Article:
Amber Gallen talks design inspiration, past projects and the role research has played on her grad project.
Describe your proposal in 3 key words:
Electrification, Pulsation, Innovation
Who is your favourite designer / who are you currently taking inspiration from?
At the moment, I am taking inspiration from the late Louis Kahn. His poetic approach to space is highly sophisticated and innovative yet simple and refined, which is something I really connect with. Each of his spaces have their own soul as a result of carefully considered materiality and natural light. This mastery of natural light is something I am currently learning from, looking at buildings such as the National Assembly Building, Bangladesh, which inspires the use of shadow play and the incredibly effective properties of darkness. Kahn’s projects have encouraged my approach to push the organic elements of design and make well-informed, gentle gestures to a site such as White Bay.
What has been your favourite design project so far, why?
The Scuola Grande di San Rocco, One Night Feast has been my favourite completed design project to date. The building itself is beautiful but the somewhat gruesome history of the surrounding site and the significance to Venetian culture holds so many stimuli. My design was based around the cruel irony of Venice’s dependence on the import and export of goods by sea to survive, which inevitably bought about their demise, expertly crafted and engineered ships sailed into port carrying opulence, riches and treasures but also suffering, disease and death in the form of the Bubonic Plague, Pestilence. My design intent was to bring together the juxtaposition of death and beauty and it’s ability to coexist.
The one night feast element of the project enabled an opportunity to make a statement regarding opulence and gluttony, which is an issue close to home working as a chef and growing up on a farm surrounded by livestock. By using animal by-products in beautiful and haunting ways such as preserved intestinal tissue feature lights to led dipped chicken feet lamps and fine bone china dinnerware I aimed to highlight our current societies over consumption and waste.
I enjoyed this project because of its combination of challenging components from the thorough research that gave solid understanding to the site, creating an interactive and theatrical dining experience as well as using innovating materiality.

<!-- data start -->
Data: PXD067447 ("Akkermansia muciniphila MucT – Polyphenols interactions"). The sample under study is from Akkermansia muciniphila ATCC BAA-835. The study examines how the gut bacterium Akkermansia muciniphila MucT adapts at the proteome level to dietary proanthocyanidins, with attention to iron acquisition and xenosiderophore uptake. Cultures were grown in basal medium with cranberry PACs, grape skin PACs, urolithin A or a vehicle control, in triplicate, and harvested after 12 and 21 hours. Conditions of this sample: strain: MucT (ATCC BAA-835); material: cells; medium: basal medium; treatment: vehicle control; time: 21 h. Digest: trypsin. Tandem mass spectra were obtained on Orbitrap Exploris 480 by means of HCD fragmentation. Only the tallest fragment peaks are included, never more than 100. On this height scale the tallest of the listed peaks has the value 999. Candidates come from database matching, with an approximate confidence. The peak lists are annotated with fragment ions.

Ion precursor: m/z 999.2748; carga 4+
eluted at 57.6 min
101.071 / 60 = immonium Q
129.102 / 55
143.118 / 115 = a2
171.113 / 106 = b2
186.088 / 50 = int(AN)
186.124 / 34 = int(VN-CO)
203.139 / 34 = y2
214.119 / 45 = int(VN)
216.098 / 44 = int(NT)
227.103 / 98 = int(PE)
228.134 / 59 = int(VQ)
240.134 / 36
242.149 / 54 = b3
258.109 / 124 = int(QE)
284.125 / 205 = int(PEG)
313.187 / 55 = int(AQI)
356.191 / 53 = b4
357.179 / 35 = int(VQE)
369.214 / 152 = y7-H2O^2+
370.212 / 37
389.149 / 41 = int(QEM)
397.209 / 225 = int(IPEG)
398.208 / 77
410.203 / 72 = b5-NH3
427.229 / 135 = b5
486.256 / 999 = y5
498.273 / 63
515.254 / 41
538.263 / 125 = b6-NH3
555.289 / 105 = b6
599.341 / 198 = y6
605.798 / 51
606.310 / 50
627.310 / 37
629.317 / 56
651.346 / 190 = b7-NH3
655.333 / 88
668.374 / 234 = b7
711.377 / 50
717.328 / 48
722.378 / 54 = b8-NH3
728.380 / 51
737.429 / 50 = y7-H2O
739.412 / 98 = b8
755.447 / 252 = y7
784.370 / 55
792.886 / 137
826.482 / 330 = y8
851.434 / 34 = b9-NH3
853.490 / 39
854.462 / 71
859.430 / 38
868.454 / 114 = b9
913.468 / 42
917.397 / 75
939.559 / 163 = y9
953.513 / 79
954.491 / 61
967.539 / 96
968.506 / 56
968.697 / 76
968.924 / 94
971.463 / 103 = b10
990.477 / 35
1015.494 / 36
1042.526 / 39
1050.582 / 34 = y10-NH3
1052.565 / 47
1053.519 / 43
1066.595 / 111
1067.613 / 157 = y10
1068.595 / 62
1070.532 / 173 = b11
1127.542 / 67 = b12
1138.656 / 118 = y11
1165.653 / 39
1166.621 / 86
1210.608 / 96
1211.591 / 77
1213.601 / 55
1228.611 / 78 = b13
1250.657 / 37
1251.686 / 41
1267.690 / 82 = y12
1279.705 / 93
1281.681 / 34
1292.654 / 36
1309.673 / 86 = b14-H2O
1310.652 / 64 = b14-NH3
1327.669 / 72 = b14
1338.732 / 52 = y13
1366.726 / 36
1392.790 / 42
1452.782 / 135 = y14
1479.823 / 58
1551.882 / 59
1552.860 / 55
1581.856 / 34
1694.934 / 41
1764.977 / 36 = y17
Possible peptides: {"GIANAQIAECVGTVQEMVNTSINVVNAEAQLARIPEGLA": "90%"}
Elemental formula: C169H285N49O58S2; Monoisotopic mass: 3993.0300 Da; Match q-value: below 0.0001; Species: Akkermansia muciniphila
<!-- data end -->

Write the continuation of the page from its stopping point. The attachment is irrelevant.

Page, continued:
Amber's Scuola - One Night Feast
What role did research have on your scheme?
Research of the White Bay Power Station and its impact on Sydney has played a vital role in both my Pump House proposal and associated programs as an entrepreneurial innovation hub.
At the time of construction post World War 1, Australia was entering into the Industrial revolution, which demanded the electrification of Sydney to power factories, machinery and transport networks. These tram and train networks webbed their way over Sydney for over 290km of tracks, larger than Melbourne’s existing network. These transport networks were powered primarily by White Bay and shape Sydney’s suburban landscape we know today.
The introduction of electricity coupled with the rapid growth of population completely changed the social dynamic of the city; spaces that were once unusable at night became gathering hubs and places for social interaction. Electricity led to new technologies and new inventions creating new jobs and generating wealth for the city, immigration boomed Sydney became a global destination.
Further research looked into Australia’s intergenerational report and the social trends that are happening today, looking at the need for new industries, more jobs and supportive institutions for innovation, which led to looking at collaborative workspaces around Sydney, Australia and the world. Many cooperative spaces house only one program, such as The Nest, Copenhagen which is co-living space for the like minded or Fishburners, Sydney which is solely IT based. This research drove the decision to create the Pump House, Australia’s first co-working, co-creating and co-living program. Bringing together the electrification and socialisation elements of the 1920’s to create an inspiring collaborative environment unique to Sydney and a creative destination for other nationalities. The Pump House will transform White Bay Power Station from an industrial innovation icon to an intellectual innovation icon.
Research in regards to materials and methods have all so been important to my design decisions of form and spatial organisation. Experiments were used to explore the concept of networks and establish a strong understanding of connections. A parametric approach has been taken from the Macro form to the Micro details of the site to create an organic journey through a series of spaces with very different uses. By looking at precedents and researching new technologies I have also been able to look at more sustainable options for materials and keep a light footprint in direct contrast to the contaminating and polluting history of White Bay Power Station.
To find out more about Amber's work, please head to: https://imprint.be.unsw.edu.au/projects/amber-gallen